US Banks Off the Hook Until 2022

Published on
by
The Guardian/UK

US Banks Off the Hook Until 2022

by
Andrew Clark

Paul Volcker, left, with Barack Obama in 2008. (Photograph: Jim Watson/AFP/Getty Images)

It was billed by Barack Obama as the toughest crackdown on Wall
Street since the great depression. But top US banks could be given until
2022 to comply with the so-called Volcker rule, which is supposed to
restrict financial institutions' riskier trading activities.

A
string of delays and extension periods written into a final version of
Congress's financial regulation reform bill means that firms such as
Citigroup and Goldman Sachs could exploit loopholes until 2022 before
withdrawing from "illiquid" funds such as private equity. The long
gestation period is an example of the degree of compromise inserted into
the package following months of lobbying on Capitol Hill by powerful
banks.

"You can't just say 'stop', you can't just say 'unwind,'"
said Lawrence Kaplan, a lawyer at Paul, Hastings, Janofsky & Walker
in Washington, who said the delay was a dose of political reality.
"These things have contracts and detailed legal frameworks. You can't
undo them without doing considerable harm."

The Volcker rule,
championed by formed Federal Reserve boss Paul Volcker, stops banks from
engaging in "proprietary trading" whereby they trade with their own
capital, rather than clients' money. It also severely restricts their
investments in high-risk hedge funds and private equity ventures.

Language
in the act, according to Bloomberg News, allows for a six-month study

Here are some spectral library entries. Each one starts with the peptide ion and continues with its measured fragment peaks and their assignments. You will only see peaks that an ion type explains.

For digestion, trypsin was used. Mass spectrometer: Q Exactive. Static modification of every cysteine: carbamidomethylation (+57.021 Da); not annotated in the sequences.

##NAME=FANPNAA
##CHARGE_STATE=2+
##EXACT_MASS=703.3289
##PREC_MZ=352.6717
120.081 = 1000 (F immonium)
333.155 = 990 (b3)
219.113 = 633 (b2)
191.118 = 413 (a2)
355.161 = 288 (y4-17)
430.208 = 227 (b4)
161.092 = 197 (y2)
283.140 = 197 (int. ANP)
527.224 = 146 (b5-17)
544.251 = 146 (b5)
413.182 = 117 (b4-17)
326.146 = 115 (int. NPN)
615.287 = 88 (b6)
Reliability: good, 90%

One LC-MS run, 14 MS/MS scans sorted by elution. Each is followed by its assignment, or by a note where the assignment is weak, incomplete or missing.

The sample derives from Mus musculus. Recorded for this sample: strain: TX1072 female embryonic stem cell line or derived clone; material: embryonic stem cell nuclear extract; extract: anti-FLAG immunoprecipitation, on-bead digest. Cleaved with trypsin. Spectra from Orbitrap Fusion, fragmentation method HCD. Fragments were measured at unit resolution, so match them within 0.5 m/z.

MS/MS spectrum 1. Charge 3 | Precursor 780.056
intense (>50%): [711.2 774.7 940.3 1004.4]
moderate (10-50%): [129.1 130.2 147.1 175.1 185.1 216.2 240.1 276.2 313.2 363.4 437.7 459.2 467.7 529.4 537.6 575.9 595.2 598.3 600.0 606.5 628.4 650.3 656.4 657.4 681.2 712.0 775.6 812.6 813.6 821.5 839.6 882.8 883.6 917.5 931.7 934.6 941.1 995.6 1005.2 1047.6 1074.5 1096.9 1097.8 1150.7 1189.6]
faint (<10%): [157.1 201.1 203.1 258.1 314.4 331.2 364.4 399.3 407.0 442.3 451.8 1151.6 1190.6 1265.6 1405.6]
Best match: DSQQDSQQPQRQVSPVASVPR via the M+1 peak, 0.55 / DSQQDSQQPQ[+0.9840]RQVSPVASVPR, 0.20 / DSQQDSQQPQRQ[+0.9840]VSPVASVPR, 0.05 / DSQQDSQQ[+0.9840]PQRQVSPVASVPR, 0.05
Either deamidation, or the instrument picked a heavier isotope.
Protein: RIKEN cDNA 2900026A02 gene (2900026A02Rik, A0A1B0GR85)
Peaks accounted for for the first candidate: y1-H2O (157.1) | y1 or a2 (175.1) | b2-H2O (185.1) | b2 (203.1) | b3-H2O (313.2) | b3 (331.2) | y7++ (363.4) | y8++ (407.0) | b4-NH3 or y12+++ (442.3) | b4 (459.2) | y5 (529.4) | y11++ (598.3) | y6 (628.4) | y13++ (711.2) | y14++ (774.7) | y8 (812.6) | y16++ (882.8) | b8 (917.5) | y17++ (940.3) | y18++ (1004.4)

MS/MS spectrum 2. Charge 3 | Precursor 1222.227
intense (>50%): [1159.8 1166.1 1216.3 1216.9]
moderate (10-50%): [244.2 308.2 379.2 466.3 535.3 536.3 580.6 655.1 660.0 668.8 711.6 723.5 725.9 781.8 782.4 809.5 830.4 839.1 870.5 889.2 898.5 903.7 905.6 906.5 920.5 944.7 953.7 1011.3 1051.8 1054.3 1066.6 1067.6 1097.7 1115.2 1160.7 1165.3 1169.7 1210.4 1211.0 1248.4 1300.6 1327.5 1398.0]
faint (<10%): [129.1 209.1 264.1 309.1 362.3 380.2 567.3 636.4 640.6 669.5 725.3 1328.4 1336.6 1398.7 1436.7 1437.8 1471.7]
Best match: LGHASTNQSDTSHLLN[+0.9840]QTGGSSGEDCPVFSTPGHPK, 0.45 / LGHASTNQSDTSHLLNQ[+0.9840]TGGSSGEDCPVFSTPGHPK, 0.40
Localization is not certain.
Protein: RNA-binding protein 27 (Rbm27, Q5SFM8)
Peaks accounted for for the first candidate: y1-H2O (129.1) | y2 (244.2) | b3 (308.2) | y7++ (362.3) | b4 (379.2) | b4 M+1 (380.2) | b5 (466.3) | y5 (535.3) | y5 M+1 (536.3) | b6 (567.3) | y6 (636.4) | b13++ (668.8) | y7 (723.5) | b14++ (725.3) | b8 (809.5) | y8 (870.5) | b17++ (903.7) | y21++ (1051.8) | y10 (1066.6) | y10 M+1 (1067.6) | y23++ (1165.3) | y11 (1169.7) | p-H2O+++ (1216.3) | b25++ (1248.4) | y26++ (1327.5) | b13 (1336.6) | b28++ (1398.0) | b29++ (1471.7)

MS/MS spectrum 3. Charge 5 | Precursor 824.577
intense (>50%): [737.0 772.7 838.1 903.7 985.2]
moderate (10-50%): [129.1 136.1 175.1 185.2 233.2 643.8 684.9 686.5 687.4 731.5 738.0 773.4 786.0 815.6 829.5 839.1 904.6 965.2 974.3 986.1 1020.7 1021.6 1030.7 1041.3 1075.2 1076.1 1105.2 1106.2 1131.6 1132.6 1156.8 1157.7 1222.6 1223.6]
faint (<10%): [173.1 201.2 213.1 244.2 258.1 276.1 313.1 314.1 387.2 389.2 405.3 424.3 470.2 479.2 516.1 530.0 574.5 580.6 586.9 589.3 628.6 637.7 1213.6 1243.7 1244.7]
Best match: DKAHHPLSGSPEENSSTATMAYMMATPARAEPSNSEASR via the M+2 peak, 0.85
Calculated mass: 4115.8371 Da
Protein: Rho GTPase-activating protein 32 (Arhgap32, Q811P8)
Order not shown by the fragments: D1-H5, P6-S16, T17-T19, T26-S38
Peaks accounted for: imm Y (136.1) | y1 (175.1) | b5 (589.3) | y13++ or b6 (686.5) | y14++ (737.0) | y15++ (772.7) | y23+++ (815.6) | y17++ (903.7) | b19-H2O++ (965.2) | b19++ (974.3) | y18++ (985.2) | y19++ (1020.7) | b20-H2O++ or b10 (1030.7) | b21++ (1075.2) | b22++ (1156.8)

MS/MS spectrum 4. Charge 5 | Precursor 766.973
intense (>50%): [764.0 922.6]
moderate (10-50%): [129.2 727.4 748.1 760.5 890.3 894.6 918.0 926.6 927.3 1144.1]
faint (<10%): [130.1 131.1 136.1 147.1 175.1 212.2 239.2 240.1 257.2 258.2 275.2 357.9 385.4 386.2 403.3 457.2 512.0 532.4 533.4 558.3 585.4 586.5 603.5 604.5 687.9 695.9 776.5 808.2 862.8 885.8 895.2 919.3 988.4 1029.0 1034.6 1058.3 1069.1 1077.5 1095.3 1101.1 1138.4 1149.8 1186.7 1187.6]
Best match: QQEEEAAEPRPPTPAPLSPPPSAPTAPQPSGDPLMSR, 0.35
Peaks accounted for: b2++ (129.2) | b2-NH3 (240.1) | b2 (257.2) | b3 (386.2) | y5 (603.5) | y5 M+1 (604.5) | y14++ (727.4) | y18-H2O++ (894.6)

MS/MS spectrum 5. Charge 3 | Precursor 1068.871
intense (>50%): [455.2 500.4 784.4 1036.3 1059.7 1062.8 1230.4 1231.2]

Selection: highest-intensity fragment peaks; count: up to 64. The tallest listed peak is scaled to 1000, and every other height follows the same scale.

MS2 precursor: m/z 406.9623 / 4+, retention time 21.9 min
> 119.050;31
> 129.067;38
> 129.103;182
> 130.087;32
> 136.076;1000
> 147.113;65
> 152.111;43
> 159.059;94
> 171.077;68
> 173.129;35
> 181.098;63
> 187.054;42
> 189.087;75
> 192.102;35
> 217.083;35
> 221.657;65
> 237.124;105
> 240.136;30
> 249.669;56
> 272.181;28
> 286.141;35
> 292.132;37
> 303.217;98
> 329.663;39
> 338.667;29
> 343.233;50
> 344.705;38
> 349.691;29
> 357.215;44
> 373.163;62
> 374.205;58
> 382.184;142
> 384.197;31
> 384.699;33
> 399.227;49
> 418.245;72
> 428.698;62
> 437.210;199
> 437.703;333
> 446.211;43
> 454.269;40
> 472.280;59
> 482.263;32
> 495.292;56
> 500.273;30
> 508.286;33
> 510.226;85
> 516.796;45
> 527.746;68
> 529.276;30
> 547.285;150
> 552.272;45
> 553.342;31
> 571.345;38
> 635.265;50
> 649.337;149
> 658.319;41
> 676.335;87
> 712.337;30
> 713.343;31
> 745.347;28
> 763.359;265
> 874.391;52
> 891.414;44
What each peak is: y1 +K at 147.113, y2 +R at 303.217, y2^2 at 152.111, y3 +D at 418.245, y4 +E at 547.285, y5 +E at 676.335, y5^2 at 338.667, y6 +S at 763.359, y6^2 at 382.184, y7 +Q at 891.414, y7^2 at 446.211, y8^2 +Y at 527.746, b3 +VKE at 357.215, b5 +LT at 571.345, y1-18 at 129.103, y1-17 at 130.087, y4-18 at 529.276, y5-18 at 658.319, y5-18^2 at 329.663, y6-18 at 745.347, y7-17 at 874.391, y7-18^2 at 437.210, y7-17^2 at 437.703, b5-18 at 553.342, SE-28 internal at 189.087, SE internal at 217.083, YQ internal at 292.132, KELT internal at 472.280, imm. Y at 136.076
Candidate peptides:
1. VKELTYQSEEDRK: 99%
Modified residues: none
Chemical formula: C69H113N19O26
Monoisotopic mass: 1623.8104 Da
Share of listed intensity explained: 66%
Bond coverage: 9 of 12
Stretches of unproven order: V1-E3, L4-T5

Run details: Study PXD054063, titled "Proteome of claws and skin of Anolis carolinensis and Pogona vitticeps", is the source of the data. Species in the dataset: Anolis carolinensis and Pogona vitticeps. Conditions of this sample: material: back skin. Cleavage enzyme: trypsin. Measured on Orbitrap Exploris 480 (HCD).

and a further nine months of rule-making. The measure is supposed to
become effective 12 months after the final rule is laid, then banks have
two years to conform. But if they need to, they can apply for a
three-year extension. On top of that, a five-year moratorium is
available for "illiquid" funds that are hard to unwind.

Complicated
caveats in the bill are subject to interpretation. A spokesman for Jeff
Merkley, a Democrat who proposed various changes to the rule, told
Bloomberg that the maximum delay was supposed to be nine years.

Other
measures in Obama's reforms include the creation of a consumer
protection agency, the introduction of a vote by shareholders' on
boardroom pay and new powers for authorities to seize troubled financial
institutions.

For Wall Street, the Volcker rule and curbs on
derivatives trading are the most contentious changes. In a research
note, analyst Jason Goldberg of Barclays Capital said JP Morgan, Bank of
America and Citigroup would be most affected by a ban on proprietary
trading. Taken together with the rest of the regulatory reform bill,
Goldberg estimated that Obama's crackdown could cut earnings at 26
leading banks by 14% in 2013, eliminating nearly $18bn of profit.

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